In another study by our group, implementation of an observation unit at a Comprehensive Cancer Center was associated with a reduction in the overall rate of inpatient admission from the ED and true inpatient bed utilization.14 Other designated cancer centers are considering or have already implemented an observation pathway in their EDs. As we learn more from observation status at dedicated cancer centers, these lessons can be translated to community hospitals and vice versa. To better understand the opportunities that observation status may afford, we were interested in assessing the extent of observation status use among patients with cancer at a population level. We hypothesized that observation status without a follow-up inpatient admission occurs less often in patients with cancer than in the general population due to the complexity of care needs for this population. There may be opportunities to study its impact, potentially avoid unnecessary inpatient admissions, and maximize patient benefit.
We used population-based SEER cancer registry data linked with Medicare claims to assess differences in the use of observation status between Medicare fee-for-service beneficiaries with and without cancer, using a matched retrospective comparative analysis.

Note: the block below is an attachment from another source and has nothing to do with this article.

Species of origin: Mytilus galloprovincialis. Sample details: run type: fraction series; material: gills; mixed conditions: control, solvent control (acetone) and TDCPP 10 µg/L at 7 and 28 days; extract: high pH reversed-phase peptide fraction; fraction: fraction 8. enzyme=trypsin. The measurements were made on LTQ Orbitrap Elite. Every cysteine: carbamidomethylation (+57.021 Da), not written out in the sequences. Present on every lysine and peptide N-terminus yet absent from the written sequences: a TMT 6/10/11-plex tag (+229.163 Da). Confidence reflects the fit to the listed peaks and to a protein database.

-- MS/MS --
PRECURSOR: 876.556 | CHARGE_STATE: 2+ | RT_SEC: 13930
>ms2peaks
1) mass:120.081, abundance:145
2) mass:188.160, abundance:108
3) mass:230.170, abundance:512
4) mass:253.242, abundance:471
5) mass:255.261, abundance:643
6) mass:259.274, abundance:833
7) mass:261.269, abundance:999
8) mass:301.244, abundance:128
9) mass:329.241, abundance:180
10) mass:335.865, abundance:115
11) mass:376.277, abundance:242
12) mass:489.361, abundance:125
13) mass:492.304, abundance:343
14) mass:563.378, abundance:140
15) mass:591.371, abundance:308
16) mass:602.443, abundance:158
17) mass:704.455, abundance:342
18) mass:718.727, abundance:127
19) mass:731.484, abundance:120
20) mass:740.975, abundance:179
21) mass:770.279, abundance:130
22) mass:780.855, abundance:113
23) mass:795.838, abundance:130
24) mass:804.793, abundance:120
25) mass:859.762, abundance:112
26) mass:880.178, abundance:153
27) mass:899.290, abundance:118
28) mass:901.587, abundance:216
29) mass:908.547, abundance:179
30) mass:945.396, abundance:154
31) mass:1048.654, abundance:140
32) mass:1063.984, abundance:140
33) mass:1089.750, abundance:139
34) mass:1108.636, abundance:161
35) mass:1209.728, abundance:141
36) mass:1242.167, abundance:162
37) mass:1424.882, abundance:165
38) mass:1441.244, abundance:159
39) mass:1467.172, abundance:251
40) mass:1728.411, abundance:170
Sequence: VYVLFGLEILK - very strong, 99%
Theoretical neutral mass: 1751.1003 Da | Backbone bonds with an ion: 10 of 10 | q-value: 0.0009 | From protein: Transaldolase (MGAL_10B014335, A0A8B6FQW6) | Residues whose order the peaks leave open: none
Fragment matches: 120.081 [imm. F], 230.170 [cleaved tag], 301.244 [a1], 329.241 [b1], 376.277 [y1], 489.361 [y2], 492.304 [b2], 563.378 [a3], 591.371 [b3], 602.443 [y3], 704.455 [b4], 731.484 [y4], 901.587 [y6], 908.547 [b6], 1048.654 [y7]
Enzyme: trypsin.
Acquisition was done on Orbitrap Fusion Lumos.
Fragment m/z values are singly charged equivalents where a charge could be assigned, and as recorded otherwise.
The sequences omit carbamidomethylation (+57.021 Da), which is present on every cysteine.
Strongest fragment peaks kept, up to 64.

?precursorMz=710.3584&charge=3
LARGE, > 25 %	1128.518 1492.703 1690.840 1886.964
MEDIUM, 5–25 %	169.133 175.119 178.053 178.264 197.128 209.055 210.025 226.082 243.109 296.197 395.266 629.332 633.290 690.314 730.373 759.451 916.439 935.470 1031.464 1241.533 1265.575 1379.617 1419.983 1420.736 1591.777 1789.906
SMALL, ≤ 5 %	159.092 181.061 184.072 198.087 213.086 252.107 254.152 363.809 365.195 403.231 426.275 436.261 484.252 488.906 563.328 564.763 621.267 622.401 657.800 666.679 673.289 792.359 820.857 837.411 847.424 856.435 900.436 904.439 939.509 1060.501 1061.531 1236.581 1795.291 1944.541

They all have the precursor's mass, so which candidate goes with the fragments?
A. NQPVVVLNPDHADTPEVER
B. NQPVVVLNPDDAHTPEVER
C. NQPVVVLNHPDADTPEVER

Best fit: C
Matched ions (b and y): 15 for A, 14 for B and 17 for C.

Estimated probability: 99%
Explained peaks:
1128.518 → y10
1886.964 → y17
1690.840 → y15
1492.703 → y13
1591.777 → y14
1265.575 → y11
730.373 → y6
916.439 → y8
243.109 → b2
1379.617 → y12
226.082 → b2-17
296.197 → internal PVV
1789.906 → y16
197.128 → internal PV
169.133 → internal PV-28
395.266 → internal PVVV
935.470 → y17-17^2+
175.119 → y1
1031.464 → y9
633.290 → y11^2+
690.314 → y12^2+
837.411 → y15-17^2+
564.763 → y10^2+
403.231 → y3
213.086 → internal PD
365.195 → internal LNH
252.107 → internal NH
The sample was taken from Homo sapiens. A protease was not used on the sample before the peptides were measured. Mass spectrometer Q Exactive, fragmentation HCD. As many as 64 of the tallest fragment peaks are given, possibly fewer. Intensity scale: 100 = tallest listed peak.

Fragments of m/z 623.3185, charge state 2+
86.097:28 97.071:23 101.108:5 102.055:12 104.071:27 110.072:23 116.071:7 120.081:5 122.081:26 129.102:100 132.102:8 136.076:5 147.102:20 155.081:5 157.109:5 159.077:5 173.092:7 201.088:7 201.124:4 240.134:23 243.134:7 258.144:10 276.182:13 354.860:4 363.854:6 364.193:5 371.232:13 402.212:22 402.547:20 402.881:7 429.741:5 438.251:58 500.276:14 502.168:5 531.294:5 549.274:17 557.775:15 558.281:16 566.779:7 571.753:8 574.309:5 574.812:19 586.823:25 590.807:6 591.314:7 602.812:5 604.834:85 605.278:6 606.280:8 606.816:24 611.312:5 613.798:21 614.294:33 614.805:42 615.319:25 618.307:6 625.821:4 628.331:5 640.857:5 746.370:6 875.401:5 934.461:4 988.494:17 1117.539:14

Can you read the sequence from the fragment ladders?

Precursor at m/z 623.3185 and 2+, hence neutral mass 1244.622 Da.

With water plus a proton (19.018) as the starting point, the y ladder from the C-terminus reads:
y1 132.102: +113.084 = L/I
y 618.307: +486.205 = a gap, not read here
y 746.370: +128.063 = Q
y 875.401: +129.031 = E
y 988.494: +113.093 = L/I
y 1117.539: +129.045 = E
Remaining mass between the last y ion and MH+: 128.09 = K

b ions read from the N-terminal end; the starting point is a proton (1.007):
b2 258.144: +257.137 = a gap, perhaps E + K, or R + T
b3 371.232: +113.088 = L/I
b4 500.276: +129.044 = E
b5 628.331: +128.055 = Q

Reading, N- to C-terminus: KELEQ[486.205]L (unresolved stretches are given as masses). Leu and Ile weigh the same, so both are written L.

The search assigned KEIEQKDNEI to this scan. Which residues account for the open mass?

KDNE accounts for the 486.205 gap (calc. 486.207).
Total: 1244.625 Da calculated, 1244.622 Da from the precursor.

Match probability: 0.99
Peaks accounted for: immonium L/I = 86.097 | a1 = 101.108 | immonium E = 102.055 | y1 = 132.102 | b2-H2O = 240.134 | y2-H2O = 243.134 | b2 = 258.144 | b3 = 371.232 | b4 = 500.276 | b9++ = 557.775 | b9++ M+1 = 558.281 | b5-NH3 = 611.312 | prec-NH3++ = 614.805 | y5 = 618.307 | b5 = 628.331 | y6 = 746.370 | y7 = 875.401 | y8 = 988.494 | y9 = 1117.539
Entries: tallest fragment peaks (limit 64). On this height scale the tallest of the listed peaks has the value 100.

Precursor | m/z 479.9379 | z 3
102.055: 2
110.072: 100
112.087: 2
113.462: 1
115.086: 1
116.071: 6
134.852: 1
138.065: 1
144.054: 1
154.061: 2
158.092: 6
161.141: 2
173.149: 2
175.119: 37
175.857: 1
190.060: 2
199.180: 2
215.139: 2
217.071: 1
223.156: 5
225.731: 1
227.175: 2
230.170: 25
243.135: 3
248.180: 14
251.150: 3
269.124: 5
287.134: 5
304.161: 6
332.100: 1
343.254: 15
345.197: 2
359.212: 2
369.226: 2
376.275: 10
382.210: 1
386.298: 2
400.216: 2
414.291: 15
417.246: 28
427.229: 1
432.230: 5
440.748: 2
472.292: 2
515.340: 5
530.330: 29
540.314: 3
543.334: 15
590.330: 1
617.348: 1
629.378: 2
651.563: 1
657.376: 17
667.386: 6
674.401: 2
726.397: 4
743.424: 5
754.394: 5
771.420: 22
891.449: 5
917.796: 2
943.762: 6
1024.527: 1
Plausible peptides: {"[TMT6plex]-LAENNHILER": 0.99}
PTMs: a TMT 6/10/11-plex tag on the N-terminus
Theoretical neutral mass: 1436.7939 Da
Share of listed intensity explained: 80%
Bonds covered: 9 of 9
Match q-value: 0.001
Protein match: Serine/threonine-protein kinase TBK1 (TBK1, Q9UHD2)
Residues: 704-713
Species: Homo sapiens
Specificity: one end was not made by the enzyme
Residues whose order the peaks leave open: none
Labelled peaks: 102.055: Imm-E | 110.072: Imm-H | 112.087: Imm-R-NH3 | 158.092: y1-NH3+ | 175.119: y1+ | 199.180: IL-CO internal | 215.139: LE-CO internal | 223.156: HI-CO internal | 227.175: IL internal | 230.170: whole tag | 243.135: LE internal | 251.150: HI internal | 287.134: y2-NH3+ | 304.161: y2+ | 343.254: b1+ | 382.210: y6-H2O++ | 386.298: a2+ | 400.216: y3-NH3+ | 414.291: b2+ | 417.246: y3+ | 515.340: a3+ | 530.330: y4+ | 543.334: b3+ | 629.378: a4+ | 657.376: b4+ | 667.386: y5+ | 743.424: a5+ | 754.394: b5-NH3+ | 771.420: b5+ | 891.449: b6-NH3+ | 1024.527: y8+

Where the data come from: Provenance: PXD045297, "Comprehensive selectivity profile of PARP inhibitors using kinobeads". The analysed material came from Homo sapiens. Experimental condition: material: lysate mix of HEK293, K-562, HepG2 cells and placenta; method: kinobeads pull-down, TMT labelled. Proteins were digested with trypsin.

SEER, a consortium of population-based cancer registries sponsored by the NCI, currently includes 18 registries covering approximately 28% of the US population. For all incident cancers in their coverage areas, SEER registries collect information regarding site and extent of disease, the first course of cancer-directed therapy, and sociodemographic characteristics, with active follow-up for date and cause of death. Medicare claims have been linked to SEER records for adults aged ≥65 years diagnosed with cancer and who reside in a SEER area. These claims include information on patient demographic characteristics as well as services, treatments, and procedures used by beneficiaries. Compared with the elderly US population, the SEER-Medicare population has a similar age and sex distribution, is somewhat more likely to live in urban and affluent areas, and has a smaller proportion of nonwhite individuals. The random 5% sample of Medicare beneficiaries who reside in SEER regions was used to identify patients without cancer for the matched comparative analysis.15